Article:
A yellow flag that morphed into red with six laps remaining did nothing to halt Johnson's momentum, and his victory continued a 14-year stranglehold that Chevrolet and Ford have built at this race. Rick Hendrick, who owns Johnson's car, and Ford owner Jack Roush have owned the last eight winners at this race.

Johnson's victory finished a sweet weekend for Lowe's, which sponsors the host course, Johnson and Kyle Busch, who won Saturday's Busch Series race. It also put to rest some of Johnson's critics, who had peppered him with complaints about a sometimes cautious style that had him hovering near the top of the Cup standings despite only one first-place finish.

But with his second win of the season, Johnson has more victories than Matt Kenseth did when he won last year's Cup. And Sunday's win, with that breathtaking charge down the stretch, showed that Johnson is concerned with more than the Cup standings.

"There wasn't any thoughts in my mind about a [Cup] championship at that time," Johnson said. "I wanted a trophy."

Johnson's comfort level here was obvious from a cursory glance at past results. In addition to sweeping last year's all-star race and Coca-Cola 600 -- only the fifth man to do so -- he finished third here last October and won the pole at the 2002 Coca-Cola.

Sunday's late drama was atypical in a mostly methodical performance by Johnson, who left no doubt that the fastest car in Thursday's practice and qualifying sessions remained the fastest car during Sunday's race. The blue Chevrolet led when the 43-car field roared off under a hazy late afternoon sun. It led after 150 miles as the track cooled, and it led after 300 miles as dusk settled. When Johnson and early contender Elliott Sadler ducked into pit row just before the 450-mile mark, the hard-charging Kahne briefly took the lead under the lights. But after five laps Kahne pitted, and soon enough Johnson was back in front.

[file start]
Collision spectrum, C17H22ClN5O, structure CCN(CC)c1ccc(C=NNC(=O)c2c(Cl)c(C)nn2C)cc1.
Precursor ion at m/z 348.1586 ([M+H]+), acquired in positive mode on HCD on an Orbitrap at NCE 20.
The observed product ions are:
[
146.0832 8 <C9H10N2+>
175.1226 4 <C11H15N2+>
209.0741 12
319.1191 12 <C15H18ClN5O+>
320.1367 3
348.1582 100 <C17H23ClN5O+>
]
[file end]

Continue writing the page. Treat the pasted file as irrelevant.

With his impressive Thursday qualifying performance, which set a new overall track record, Johnson was the obvious favorite entering Sunday night's race. He had won here last year -- albeit in a rain-shortened 414 -- mile race -- and entered this weekend with two consecutive runner-up finishes in points races.

Several drivers thought to be threats endured disappointing finishes. Jeff Gordon, a three-time winner at this event, struggled with a loose car and finished 30th. Ryan Newman, second in qualifying, briefly contended but suffered late engine trouble and dropped to 35th.

And Joe Gibbs Racing teammates Tony Stewart and Bobby Labonte, who both had strong histories of top five finishes at this track, finished ninth and 13th, respectively.

Robby Gordon, who aborted his Indianapolis 500 effort during a rain delay after 29 laps, arrived at Lowe's shortly after 4:30 p.m. He missed the drivers meeting for the second straight year and started from the back of the field, finishing 20th in the No. 31 Chevrolet.

Jimmie Johnson was smoking for the majority of the Coca-Cola 600 at Lowe's Motor Speedway, leading for 334 of the 400 laps and making a late charge when he needed to."The 48 [car] was just ridiculously fast. He put a hurtin' on everybody," Jeff Burton says Jimmie Johnson, above.